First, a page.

The Bugs That Deceived Me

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Yes they are. And still, these unmentioned bugs can contribute to the same analysis. These bugs have been a blind spot for me. As I test the whole application, I don’t see them, and I’m definitely not aware of what happened before the code entered source control.

Because this data is lost, we‘re left with the bugs in the database.

To tell the truth, I’ve decidedly let this one go. Collecting all this information requires more attention, more data collection.

Instead, we discuss the big picture in a qualitative manner. Luckily, I work with a small team, and we do ongoing analysis of bugs as part of retrospectives. Although not accurate, these discussions help us to identify and handle the risky parts of the code.

More Data, Better Analysis
As a developer, I never thought about grouping bugs. When I found them in my code before anyone else, I didn’t even call it a bug. When I “grew up” and adopted a more encompassing point of view, I look at them differently.

Bug information doesn’t live in a vacuum. In agile we talk about context and how it’s part of information.

With a bug, we’re interested not just with the bug description, but also where and when it was found, how and who did the analysis, etc. We can then group bugs together to point us at quality problems.

Every once in a while, it helps to take a look at the big picture, not just look at the bugs individually. Bugs are usually symptoms of ineffective processes.

How Do I Start?
Start with simple questions about bugs like “Where do they come in droves?” and “Where do they not frequently appear?” After doing so, make a decision about what to track and follow up.

Then continue to ask questions. It’s not like these bugs are going away, are they?

User Comments

1 comment
Rob Black's picture

Are you also doing a root cause analysis and tracking the results of such?  For example, is the defect caused by a missed unit test, changing requirements, missing requirement, misunderstood requirement, non implemented feature, architectural breakdown, etc.  Do you also track defects in documentation that take away from time spent on the core deliverable application?  I'm a firm believer that rework costs money.  And rework can be in many different software lifecycle artifacts.  For some applications, or projects, the supporting artifacts are of great value.  For instance if a team is to deliver an SDK, the supporting documentation is very valuable in reducing calls for support.  In other efforts, the supporting artifacts may aid in certification or regulatory approval.  Whether this be from internal audits, external government or customer audits, etc.  Quality is measured by the customers perceived value of a product.  Yet the cost of quality is measured internally.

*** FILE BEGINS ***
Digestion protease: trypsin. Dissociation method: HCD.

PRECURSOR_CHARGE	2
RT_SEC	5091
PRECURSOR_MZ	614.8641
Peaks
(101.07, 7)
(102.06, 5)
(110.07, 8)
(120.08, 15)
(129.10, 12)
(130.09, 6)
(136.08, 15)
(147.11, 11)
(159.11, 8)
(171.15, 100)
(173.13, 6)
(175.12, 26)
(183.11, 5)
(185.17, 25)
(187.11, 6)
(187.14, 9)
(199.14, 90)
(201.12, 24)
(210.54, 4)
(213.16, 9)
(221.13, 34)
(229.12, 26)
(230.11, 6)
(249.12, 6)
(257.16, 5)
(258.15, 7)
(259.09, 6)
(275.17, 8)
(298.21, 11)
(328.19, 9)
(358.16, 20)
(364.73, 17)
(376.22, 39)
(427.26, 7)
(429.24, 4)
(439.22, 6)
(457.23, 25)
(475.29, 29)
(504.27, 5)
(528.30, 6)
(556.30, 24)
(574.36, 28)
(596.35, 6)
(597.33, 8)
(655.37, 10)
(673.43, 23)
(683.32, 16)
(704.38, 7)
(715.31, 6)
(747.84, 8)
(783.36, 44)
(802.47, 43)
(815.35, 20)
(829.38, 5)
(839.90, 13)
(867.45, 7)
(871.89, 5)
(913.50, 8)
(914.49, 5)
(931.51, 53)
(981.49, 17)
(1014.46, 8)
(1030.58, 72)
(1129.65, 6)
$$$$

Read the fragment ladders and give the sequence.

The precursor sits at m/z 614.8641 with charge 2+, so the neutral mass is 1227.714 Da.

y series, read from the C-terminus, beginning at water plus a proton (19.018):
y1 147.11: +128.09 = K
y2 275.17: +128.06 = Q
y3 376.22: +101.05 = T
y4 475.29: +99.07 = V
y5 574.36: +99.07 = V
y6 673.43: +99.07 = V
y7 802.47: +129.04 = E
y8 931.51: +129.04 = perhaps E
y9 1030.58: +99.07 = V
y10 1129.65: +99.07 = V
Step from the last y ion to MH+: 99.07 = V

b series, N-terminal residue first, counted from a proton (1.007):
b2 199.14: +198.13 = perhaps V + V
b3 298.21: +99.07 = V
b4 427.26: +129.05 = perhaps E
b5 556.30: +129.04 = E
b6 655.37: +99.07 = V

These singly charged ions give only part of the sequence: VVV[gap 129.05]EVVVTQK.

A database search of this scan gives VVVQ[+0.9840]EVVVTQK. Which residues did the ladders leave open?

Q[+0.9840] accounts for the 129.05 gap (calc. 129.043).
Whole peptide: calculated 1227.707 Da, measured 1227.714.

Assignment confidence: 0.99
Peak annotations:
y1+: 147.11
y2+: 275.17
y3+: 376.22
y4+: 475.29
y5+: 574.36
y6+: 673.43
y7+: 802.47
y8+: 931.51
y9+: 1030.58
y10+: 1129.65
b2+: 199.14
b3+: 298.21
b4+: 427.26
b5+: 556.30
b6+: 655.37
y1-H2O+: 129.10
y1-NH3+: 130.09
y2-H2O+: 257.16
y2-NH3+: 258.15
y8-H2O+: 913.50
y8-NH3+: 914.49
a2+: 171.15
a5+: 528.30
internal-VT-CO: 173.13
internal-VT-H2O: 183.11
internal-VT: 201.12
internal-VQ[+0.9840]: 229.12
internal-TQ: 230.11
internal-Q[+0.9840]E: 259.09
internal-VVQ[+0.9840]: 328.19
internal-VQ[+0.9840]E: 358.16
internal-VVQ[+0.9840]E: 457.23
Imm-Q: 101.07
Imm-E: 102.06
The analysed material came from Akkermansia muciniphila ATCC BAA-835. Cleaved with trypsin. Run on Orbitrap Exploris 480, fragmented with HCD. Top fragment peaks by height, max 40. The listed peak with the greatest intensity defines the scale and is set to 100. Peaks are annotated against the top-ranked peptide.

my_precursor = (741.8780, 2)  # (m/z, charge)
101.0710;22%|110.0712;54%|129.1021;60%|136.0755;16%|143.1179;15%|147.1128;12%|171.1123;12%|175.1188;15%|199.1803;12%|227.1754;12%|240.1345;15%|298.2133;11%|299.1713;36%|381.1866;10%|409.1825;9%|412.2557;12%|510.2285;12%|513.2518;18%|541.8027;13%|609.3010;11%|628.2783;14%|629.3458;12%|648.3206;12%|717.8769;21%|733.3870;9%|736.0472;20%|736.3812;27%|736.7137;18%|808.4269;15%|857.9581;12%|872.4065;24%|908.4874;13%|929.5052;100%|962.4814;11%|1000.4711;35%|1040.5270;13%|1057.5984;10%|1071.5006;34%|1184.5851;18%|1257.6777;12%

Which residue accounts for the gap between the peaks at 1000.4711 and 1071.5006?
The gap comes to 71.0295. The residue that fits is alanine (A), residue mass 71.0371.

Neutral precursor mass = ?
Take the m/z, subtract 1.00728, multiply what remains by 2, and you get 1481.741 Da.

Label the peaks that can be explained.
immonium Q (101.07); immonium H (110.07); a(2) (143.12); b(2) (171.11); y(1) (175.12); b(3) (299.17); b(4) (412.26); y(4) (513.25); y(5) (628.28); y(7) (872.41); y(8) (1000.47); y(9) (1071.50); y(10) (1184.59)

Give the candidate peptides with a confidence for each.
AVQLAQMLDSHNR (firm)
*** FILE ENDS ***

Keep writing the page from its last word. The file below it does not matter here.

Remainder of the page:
January 6, 2014 - 7:27pm

About the author

Gil Zilberfeld's picture Gil Zilberfeld

Gil is the product manager at Typemock, working as part of an agile team in an agile company, creating tools for agile developers. He promotes unit testing and other design practices, down-to-earth agile methods, and some incredibly cool tools. Gil speaks in local and international venues about unit testing, TDD, and agile practices and communication. And in his spare time he shoots zombies, for fun.

Gil blogs at www.gilzilberfeld.com on different agile topics, including processes, communication and unit testing.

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